Join Dr John Wilson at the International Waterbird Count at Central African Wilderness Safaris’ Mvuu Camp and Lodge in Liwonde National Park.
Malawi’s foremost environmental scientist, Dr John Wilson, will be at the upcoming International Waterbird Census. Dr. Wilson has been the National Coordinator for the African Waterbird Census for the last 18 years and will deliver a special briefing and presentation for all Mvuu guests participating in the 2019 count.
The event is being held at Central African Wilderness Safaris‘ (CAWS) Mvuu Camp and Lodge in Liwonde National Park from the 12th to 13th January 2019. Facilitated by Wetlands International, the count will take place in 143 countries around the world in an effort to gather data about different waterbird species and wetland ecosystems.
Dr Wilson has served as the National Chairman of the Wildlife and Environmental Society of Malawi. He also co-authored The Birds of Malawi – The Splendor of Diversity, published in 2017, with Bentley Palmer. Furthermore, Dr Wilson has published papers on the vernacular names of birds in Malawi, the Chewa proverbs relating to birds as well as the birds of Lake Chilwa. His work includes studies related to bird hunting on Lake Chilwa and the development of community waterbird conservation and management. At present, Dr Wilson is actively involved with issues related to human-made climate change in Malawi, and is working towards mitigating its impact on Malawi’s lakes and rivers.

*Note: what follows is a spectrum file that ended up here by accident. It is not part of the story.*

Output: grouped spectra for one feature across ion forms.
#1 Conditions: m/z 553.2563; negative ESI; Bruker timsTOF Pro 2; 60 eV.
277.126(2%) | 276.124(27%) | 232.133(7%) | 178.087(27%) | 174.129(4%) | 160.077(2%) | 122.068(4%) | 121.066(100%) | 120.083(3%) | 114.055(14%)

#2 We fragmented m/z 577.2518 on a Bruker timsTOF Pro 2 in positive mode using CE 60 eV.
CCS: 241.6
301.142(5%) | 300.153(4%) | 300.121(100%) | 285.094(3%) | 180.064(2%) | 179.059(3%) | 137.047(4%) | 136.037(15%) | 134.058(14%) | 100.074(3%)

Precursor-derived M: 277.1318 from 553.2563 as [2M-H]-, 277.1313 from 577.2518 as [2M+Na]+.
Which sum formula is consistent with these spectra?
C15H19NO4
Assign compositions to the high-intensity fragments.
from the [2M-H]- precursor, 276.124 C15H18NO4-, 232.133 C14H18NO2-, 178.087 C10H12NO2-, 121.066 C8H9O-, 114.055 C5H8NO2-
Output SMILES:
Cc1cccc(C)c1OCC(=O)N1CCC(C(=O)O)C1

CAWS will be offering a scheduled tour during this period to give travellers the chance to experience the best of Malawi’s green season birding and actively join in the count. For those interested, CAWS has released information on their packages and programmes.
In other news, on 12th December, the Children In The Wilderness (CITW) Camp discovered the beautiful and elusive African Pitta in the grounds of Chintheche Inn at Lake Malawi. This is a new record for the area and it is hope that they may breed in the immediate vicinity. The verdict is still out on this and it may have been a single bird on migration.